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State Climate Fellowship

Meet our State Climate Fellow in West Bengal: Abhipsha Ghosh

1 November 2023, 11:00 UTC 4 min read

The State Climate Fellows initiative in India supports subnational climate action. In this interview, Abhipsha Ghosh speaks about climate action in West Bengal.

Tell us about your work as a State Climate Fellow in West Bengal. What are the most exciting aspects of your work? 

As the State Climate Fellow in West Bengal, I am currently working with the West Bengal Department of Environment. I am actively involved in coordinating the revision of the State Action Plan on Climate Change (SAPCC) in collaboration with key stakeholder departments and subject experts. 

The plan aims at providing a roadmap for climate action till 2030. It also outlines the financing plans within the state, with an emphasis on strategies for adapting to and mitigating climate change in specific sectors. I am presently involved in information sourcing and collaborating with different departments to plan sector-specific initiatives and secure financial resources for the SAPCC. 

Additionally, I am also reviewing gaps and recommendations to facilitate the planning of interventions, create project concepts, and identify potential avenues for climate finance. 

Some of the most exciting aspects of my work include providing inputs in policymaking in consultation with senior leadership, engaging in state-level planning with government officials, as well as documenting best practices on climate action across the state.

What unique opportunities does West Bengal present in terms of climate action work? What are your biggest challenges?  

West Bengal is a recent member of the Under2 Coalition, demonstrating the commitment to reducing emissions through long-term reporting and planning. The Department of Environment serves as the nodal agency for climate action in the state. It is responsible for governing projects focused on climate action in collaboration with governmental departments, private agencies, multilateral development banks, local and international non-profit organisations.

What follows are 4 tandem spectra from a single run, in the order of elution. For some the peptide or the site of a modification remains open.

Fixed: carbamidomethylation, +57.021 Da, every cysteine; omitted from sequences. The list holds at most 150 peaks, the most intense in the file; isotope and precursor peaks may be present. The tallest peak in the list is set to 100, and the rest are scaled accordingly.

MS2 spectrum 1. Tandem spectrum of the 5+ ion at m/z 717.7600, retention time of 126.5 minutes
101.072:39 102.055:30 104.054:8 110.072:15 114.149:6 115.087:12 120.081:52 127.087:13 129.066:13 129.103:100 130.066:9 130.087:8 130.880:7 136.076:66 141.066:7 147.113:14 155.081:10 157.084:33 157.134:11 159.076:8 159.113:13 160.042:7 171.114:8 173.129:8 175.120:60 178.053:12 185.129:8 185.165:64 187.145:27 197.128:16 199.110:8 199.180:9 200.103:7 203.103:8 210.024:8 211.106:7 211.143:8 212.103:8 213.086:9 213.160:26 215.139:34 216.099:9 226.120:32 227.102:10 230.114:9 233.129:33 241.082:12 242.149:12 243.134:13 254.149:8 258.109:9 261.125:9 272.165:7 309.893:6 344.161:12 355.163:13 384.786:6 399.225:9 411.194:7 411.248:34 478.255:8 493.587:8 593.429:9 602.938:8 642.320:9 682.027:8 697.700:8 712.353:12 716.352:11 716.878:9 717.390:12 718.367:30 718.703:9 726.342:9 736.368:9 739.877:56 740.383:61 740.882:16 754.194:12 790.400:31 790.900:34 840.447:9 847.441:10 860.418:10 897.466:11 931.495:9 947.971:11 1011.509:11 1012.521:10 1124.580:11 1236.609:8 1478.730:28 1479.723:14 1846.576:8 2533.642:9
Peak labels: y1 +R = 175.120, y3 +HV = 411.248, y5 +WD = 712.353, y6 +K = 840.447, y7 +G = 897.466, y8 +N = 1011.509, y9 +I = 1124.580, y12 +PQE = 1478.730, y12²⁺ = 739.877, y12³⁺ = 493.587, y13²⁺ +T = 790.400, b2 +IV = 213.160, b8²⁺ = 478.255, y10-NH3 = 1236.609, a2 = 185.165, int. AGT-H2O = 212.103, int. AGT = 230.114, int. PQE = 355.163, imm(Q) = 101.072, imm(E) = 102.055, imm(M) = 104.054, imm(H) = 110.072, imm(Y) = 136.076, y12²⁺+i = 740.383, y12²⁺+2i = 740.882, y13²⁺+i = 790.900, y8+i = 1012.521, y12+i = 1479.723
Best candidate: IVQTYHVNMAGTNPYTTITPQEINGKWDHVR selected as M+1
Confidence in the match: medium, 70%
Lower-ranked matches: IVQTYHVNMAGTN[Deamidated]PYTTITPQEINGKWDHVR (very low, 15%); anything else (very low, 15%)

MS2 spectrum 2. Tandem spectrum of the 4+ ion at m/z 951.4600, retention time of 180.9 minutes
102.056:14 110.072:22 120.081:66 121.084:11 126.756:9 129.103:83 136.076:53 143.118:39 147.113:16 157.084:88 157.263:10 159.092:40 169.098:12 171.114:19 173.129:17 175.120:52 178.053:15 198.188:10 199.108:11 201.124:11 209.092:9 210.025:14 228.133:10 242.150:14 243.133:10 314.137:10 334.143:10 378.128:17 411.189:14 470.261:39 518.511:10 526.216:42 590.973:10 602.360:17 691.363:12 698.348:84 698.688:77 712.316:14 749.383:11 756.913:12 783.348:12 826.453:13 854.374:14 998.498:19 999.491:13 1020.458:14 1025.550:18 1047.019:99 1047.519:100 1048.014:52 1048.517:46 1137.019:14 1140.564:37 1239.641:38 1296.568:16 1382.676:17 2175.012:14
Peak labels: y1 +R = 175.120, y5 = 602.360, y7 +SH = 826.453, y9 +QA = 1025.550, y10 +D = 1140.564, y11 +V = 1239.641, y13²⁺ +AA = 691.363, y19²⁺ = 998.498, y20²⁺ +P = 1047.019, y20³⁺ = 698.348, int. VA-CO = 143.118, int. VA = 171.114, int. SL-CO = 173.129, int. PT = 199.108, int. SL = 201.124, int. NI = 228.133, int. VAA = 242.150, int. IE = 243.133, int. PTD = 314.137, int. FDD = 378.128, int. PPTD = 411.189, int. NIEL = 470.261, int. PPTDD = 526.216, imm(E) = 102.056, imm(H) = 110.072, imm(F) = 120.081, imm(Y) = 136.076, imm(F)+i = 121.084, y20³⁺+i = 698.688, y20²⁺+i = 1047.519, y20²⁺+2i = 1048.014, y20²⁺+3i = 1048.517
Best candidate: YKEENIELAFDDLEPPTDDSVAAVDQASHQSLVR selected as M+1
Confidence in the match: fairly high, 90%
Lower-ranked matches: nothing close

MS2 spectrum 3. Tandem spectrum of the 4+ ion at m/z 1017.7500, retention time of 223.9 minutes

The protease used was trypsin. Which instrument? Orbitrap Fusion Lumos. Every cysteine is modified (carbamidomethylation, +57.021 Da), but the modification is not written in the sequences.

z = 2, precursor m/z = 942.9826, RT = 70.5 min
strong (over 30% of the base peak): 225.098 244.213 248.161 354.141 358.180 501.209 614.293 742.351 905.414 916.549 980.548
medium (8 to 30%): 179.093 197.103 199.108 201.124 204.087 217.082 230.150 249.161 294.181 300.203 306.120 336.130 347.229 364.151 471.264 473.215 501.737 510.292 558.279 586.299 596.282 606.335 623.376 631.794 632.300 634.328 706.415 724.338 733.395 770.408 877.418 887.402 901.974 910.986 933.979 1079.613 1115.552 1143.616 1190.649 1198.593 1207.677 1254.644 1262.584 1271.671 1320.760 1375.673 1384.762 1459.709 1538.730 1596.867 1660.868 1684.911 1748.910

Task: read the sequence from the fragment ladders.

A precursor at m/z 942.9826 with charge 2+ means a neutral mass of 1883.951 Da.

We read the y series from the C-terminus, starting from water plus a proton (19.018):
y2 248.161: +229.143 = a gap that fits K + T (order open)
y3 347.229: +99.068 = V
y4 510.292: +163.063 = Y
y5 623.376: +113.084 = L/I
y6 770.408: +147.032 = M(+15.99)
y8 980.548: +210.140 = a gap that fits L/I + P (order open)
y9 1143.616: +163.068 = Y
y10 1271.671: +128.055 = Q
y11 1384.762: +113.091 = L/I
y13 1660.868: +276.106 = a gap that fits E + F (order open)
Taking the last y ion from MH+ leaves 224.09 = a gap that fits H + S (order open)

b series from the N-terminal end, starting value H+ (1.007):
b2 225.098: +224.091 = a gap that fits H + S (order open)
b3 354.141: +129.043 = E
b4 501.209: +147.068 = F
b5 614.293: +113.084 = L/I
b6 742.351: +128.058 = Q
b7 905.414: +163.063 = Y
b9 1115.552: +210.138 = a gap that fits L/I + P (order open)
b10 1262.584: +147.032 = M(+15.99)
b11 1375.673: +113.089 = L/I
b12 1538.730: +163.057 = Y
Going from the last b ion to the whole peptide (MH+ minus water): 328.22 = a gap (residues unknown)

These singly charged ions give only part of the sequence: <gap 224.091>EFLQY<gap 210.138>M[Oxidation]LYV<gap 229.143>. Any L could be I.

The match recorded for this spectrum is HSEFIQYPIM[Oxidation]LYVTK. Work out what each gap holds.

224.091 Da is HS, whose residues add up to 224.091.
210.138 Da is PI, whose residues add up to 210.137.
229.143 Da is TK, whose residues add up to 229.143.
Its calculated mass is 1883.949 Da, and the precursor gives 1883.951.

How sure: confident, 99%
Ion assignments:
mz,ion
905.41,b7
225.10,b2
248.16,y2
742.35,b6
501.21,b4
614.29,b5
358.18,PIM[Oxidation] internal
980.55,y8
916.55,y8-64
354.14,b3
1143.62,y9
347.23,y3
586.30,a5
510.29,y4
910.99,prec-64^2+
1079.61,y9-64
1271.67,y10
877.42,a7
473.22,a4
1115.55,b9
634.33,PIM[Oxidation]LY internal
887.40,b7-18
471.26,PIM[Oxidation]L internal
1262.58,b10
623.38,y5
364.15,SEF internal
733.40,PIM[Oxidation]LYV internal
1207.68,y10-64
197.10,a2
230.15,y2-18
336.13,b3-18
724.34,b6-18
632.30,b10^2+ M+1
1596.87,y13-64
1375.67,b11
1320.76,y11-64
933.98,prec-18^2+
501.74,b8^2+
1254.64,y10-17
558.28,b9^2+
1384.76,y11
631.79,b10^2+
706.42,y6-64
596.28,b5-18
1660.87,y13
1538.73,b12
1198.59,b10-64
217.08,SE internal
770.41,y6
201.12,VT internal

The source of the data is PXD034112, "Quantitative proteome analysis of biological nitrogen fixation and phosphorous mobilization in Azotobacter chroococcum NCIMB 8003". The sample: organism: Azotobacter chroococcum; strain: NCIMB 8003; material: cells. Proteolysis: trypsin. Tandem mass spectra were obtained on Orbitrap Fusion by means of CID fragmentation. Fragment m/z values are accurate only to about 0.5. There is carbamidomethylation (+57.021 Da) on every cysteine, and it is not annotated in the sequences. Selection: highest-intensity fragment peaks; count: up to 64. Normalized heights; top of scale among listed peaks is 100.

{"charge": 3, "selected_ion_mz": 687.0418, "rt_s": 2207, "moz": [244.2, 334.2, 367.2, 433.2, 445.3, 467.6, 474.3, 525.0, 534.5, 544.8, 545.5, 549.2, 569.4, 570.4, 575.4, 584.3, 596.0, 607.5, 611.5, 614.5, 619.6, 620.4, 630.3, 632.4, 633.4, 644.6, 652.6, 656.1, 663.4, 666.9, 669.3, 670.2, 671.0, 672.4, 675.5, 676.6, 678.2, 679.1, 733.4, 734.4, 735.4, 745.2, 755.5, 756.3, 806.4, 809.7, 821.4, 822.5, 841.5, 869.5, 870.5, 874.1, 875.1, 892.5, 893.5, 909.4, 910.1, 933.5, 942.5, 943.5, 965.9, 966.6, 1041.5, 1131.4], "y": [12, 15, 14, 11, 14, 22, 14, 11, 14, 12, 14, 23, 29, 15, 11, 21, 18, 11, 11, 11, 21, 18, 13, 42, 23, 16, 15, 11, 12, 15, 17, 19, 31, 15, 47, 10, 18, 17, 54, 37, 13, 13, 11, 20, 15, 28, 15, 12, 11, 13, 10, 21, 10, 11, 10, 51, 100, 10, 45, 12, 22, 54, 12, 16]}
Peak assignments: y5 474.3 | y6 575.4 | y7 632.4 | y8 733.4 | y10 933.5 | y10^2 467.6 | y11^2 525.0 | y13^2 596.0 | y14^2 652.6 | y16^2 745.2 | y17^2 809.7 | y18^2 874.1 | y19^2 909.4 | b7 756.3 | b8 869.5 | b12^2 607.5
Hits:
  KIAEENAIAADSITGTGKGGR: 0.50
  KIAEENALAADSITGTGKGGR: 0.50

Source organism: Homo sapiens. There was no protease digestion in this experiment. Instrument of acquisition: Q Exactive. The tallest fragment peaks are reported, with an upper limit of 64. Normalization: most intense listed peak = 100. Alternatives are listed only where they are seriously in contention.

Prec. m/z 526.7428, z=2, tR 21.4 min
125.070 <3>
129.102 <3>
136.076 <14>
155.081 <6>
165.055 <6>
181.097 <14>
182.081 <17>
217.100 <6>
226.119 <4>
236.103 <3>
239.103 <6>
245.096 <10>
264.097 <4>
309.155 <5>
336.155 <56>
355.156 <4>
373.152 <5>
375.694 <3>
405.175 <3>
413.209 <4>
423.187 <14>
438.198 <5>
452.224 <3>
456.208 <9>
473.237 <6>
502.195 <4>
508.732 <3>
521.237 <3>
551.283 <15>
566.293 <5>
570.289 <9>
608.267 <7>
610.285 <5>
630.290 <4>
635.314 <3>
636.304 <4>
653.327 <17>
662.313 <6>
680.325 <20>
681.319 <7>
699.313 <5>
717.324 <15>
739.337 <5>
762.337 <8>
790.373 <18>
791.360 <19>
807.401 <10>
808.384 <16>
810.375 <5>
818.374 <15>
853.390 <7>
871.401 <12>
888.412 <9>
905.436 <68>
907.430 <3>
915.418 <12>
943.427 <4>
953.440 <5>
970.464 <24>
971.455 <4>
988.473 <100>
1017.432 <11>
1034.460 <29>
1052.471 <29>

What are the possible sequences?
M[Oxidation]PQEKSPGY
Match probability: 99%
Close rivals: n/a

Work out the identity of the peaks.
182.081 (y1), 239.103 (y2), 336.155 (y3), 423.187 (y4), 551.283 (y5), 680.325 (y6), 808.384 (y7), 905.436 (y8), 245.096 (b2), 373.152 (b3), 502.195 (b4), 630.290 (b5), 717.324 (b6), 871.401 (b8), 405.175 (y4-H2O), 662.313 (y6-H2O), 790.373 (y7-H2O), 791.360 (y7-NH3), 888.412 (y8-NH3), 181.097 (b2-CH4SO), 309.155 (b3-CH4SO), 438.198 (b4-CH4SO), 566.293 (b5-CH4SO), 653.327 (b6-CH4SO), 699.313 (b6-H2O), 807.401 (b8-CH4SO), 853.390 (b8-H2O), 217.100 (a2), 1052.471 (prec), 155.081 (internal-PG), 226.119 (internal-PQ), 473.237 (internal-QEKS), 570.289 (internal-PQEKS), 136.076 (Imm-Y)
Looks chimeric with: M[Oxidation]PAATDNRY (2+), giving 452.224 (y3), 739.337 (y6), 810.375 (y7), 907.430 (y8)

In 2012, West Bengal formulated its draft SAPCC. This plan was then updated in 2017 after a comprehensive review facilitated by the Under2 Coalition’s Future Fund. The state is currently in the process of further updating this plan until 2030 and in collaboration with 20 important stakeholder departments, following the guidelines provided by the Ministry of Environment, Forest, and Climate Change (MoEFCC).  

Efforts at the policy-level along with several on-ground initiatives on disaster response, mangrove restoration, urban afforestation, distribution of clean fuel-based cookstoves, the establishment of gene banks for conserving indigenous climate-resilient cultivars [a plant variety produced by selective breeding] have been important. Moreover, there is immense scope to develop adaptation and mitigation strategies across various sectors in the state to manage its vulnerabilities. Collaborations between the private sector, civil society organisations (CSOs), non-governmental organizations (NGOs), and industries could also drive progress in renewable energy and transport initiatives. This in turn can increase the efficiency of the waste sector, while the agricultural sector can also adopt strategies to optimally utilise resources and boost productivity.